Make a force-meat in the usual manner, of grated breadcrumbs, chopped sweet herbs, butter, pepper, salt, and yolk of egg-. Fill the bodies of the fowls with the stuffing, and tie a string firmly round them. Skewer the livers and gizzards to the sides, under the wings. Dredge them with flour, and put them into a pot with just enough of water to cook them; cover it closely, and put it over a moderate fire. As soon as the scum rises, take off the pot and skim it. Then cover it again, and boil it slowly half an hour. Afterwards diminish the fire, and let them stew slowly till quite tender. An hour altogether is generally sufficient to boil a pair of fowls, unless they are quite old. By doing them slowly (rather stewing than boiling) the skin will not break, and they will be whiter and more tender than if boiled fast.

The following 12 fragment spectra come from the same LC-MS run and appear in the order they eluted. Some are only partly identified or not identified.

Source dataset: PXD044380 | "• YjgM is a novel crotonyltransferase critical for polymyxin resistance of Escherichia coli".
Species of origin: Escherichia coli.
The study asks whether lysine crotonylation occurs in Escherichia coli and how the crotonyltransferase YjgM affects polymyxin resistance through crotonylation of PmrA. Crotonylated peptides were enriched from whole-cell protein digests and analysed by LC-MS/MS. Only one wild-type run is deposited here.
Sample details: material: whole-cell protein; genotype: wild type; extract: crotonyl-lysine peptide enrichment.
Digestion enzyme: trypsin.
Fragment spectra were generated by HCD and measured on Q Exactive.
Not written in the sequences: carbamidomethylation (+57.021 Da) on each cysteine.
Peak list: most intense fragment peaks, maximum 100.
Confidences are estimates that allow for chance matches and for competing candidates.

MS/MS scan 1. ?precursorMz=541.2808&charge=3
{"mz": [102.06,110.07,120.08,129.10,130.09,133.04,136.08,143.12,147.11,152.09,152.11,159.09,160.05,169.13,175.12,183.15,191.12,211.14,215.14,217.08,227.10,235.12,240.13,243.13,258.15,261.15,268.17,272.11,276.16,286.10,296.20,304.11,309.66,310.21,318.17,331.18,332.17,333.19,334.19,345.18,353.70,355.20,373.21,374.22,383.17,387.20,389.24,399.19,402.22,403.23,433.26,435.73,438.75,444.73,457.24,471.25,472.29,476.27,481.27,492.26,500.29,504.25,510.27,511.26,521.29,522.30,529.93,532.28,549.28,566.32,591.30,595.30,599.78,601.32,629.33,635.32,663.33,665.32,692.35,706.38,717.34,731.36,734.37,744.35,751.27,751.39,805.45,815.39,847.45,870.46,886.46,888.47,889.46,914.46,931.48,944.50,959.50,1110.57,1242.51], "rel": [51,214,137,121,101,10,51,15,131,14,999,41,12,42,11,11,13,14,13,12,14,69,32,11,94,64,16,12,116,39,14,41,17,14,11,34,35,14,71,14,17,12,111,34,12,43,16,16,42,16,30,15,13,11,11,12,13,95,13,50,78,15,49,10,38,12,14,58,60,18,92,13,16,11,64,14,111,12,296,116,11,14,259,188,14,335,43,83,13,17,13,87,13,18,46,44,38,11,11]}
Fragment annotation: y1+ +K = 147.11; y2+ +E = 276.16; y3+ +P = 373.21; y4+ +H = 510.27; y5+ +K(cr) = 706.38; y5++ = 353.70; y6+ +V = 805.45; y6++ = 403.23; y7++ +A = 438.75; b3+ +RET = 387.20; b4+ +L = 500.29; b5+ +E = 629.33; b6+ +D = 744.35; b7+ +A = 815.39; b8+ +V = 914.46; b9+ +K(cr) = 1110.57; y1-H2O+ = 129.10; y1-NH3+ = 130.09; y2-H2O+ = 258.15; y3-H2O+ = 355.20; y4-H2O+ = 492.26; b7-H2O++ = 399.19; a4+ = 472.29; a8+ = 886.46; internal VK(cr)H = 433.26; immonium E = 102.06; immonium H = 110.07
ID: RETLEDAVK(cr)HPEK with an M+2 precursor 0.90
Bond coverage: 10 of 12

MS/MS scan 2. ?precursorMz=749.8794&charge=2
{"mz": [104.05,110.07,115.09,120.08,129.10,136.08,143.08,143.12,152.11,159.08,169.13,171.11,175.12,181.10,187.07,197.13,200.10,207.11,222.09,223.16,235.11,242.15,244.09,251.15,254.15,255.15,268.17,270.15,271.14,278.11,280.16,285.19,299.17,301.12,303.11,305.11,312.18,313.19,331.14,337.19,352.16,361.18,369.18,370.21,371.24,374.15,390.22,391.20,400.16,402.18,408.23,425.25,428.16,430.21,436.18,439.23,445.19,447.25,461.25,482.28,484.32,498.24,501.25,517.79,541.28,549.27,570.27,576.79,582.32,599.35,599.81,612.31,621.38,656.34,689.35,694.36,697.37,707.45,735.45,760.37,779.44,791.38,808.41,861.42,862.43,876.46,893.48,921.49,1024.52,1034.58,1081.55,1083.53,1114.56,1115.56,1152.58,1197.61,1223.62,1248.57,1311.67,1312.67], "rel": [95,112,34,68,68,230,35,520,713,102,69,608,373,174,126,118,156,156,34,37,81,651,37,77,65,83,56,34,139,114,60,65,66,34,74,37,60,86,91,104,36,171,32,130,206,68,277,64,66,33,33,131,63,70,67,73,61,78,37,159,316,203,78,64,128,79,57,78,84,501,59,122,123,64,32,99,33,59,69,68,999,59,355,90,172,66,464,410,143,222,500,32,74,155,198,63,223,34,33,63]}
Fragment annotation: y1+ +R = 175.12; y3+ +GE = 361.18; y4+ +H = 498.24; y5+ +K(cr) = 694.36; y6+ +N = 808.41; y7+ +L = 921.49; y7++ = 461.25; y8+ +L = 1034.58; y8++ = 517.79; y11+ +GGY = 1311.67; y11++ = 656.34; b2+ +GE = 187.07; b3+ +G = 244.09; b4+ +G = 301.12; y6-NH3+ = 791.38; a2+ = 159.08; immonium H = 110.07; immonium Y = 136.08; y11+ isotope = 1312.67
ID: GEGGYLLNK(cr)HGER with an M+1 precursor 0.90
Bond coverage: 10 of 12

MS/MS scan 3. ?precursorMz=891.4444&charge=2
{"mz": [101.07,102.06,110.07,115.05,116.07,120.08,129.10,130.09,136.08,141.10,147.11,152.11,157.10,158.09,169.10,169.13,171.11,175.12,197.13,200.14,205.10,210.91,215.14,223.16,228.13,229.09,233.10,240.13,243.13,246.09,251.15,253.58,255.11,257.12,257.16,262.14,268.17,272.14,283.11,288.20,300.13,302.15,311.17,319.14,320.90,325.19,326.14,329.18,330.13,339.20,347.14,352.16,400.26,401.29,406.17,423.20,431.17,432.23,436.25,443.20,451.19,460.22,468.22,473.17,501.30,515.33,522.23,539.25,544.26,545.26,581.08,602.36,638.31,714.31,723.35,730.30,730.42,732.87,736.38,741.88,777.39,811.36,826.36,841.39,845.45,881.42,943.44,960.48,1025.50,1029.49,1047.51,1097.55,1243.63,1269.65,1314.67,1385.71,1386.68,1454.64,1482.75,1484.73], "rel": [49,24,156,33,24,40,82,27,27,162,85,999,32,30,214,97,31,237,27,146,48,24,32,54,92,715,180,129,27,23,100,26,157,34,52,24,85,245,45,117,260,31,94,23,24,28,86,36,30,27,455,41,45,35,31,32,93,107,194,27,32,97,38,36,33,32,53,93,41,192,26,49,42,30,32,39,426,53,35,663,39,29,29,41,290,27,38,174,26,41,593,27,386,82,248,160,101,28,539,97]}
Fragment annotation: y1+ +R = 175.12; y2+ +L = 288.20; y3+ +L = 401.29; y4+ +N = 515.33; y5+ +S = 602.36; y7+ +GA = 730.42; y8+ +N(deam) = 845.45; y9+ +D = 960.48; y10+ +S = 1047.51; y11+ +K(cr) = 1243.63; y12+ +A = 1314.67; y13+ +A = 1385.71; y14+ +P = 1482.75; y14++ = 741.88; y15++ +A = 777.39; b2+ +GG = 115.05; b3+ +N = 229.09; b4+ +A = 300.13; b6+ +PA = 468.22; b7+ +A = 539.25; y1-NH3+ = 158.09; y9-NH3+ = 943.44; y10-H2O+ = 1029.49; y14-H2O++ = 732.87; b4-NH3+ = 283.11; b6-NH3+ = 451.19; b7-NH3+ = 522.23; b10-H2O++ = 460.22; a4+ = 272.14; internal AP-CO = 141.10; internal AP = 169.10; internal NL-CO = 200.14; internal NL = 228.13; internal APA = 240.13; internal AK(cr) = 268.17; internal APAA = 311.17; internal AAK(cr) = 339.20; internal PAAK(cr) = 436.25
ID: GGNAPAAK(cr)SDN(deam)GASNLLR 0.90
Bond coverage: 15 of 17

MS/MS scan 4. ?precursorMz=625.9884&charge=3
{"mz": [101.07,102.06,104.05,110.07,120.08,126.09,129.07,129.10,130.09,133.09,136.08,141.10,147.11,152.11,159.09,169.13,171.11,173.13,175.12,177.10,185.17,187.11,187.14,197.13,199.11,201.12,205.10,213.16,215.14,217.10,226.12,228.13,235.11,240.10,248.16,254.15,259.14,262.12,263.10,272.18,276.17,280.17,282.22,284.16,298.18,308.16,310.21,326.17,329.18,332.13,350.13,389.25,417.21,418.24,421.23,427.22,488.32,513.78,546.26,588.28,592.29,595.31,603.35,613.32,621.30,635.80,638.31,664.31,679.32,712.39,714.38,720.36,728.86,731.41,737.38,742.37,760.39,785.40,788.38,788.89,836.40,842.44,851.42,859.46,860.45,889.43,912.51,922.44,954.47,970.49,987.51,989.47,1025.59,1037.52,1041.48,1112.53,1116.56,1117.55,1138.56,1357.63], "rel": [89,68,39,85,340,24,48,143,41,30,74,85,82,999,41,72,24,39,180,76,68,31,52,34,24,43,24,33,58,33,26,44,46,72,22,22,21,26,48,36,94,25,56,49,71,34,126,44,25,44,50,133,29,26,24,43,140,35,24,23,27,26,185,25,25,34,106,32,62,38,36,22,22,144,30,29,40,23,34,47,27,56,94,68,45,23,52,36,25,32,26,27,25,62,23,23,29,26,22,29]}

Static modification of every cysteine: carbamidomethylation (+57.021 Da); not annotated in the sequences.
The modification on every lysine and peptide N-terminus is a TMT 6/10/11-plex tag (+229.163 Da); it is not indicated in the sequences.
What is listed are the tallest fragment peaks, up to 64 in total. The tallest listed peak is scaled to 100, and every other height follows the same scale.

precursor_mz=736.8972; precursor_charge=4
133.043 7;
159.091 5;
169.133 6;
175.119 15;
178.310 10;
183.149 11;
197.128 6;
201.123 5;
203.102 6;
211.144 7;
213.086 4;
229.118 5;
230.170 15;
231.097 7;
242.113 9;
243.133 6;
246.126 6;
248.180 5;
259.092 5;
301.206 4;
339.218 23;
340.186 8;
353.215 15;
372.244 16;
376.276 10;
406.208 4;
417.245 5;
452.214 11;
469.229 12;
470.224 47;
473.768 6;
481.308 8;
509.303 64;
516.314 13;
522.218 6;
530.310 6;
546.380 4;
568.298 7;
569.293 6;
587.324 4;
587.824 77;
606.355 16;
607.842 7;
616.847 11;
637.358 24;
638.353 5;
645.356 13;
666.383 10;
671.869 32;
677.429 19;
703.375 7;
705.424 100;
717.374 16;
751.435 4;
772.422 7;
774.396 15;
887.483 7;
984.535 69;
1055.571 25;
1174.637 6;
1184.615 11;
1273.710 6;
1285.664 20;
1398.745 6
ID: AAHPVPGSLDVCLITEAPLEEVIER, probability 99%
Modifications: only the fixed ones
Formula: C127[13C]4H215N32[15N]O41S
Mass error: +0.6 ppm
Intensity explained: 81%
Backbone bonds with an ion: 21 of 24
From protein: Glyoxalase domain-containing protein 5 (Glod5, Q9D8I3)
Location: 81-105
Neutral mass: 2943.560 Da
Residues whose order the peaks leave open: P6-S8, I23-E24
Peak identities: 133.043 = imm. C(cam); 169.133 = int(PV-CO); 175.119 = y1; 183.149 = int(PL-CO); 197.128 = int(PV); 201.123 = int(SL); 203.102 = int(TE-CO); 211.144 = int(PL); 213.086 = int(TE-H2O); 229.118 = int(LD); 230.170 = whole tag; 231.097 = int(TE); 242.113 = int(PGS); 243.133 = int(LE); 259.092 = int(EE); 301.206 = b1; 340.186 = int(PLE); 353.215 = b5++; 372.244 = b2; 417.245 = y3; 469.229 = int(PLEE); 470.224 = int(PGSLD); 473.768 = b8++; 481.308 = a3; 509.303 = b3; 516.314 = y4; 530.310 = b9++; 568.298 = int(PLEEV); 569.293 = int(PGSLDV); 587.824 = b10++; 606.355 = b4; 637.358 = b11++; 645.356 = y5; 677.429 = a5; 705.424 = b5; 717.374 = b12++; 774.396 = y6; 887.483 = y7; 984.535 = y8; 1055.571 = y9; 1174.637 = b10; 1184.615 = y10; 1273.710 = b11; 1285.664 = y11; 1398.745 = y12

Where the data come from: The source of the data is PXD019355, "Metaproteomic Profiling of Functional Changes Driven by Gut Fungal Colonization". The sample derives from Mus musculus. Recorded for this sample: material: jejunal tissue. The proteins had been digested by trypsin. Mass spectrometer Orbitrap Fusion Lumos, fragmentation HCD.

Serve them up with egg-sauce in a boat.
Young chickens are better for being soaked two hours in skim milk, previous to boiling. You need not stuff them. Boil or stew them slowly in the same manner as large fowls. Three quarters of an hour will cook them.
Serve them up with egg-sauce, and garnish with parsley.
Boiled fowls should be accompanied by ham or smoked tongue.